The U.S. Postal Service stands to gain significant revenues, and postal patrons will receive a new secure way to tell when mail is delivered with the application of an online subscription service called Postal Notice, a service that notifies mail recipients the instant a letter arrives in their mailbox.
Postal Notice will work hand in hand with a USPS program called Informed Delivery that sends emails to recipients in the morning when a letter is out for delivery. Postal Notice completes the cycle by informing recipients that their important letters, checks, personal notes, and other routine mail the exact moment it is delivered. Like Informed Delivery, Postal Notice uses emails plus texts to let mail recipients know that mail has been delivered. The service increases the safety of mail delivery and helps patrons understand when it is time to make that treck to the mailbox.
The USPS, however, is reluctant to share an electronic database with Postal Notice inventor Anthem Pleasant. The database, which would remain secure, would enable the Postal Notice app to become available for a small subscription fee to postal patrons everywhere. The access Pleasant seeks is the same Informed Visibility database made available to potentially less secure bulk mailers.
Instead of communicating to Pleasant, the Postal Service retained the Knobbe Martins Olson & Bear LLP top five law firm to reexamine the issue at USPTO and have Pleasant’s patent invalidated. With billions of dollars on the line, the United States Postal Service wants to try and take the patent away instead of communicating. View updates on https://portal.uspto.gov/pair/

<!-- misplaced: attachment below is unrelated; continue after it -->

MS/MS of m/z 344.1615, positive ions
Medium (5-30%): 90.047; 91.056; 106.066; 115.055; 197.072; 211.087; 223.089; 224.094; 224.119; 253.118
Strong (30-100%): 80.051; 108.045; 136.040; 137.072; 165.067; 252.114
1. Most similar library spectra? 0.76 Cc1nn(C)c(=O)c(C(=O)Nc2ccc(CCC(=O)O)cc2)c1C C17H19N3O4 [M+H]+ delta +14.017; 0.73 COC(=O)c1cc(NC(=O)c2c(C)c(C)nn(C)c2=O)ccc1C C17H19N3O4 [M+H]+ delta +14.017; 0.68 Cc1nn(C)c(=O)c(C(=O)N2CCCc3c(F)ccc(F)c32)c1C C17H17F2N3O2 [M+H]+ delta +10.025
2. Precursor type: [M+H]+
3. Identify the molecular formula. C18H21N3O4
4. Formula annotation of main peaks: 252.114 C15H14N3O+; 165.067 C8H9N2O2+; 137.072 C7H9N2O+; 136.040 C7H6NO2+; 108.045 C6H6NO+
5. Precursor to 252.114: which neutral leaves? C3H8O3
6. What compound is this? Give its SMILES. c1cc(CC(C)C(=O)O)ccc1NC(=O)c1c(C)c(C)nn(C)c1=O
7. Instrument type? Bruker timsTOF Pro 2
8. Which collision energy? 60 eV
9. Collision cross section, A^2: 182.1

“I would like the USPS just to play fair,” Pleasant said. “I’m the little guy inventor with a patented product that would provide significant benefits to postal customers and additional revenues to the Postal Service. I have no way of responding to a powerhouse law firm with unlimited resources and the Postal Service’s very deep pockets.
“No doubt the USPS feels its expenditure of megabucks to a giant law firm to crush me with a 500-plus page filing to the Patent Office is money well spent. I’m beginning to understand why the service loses so much money every year,” he said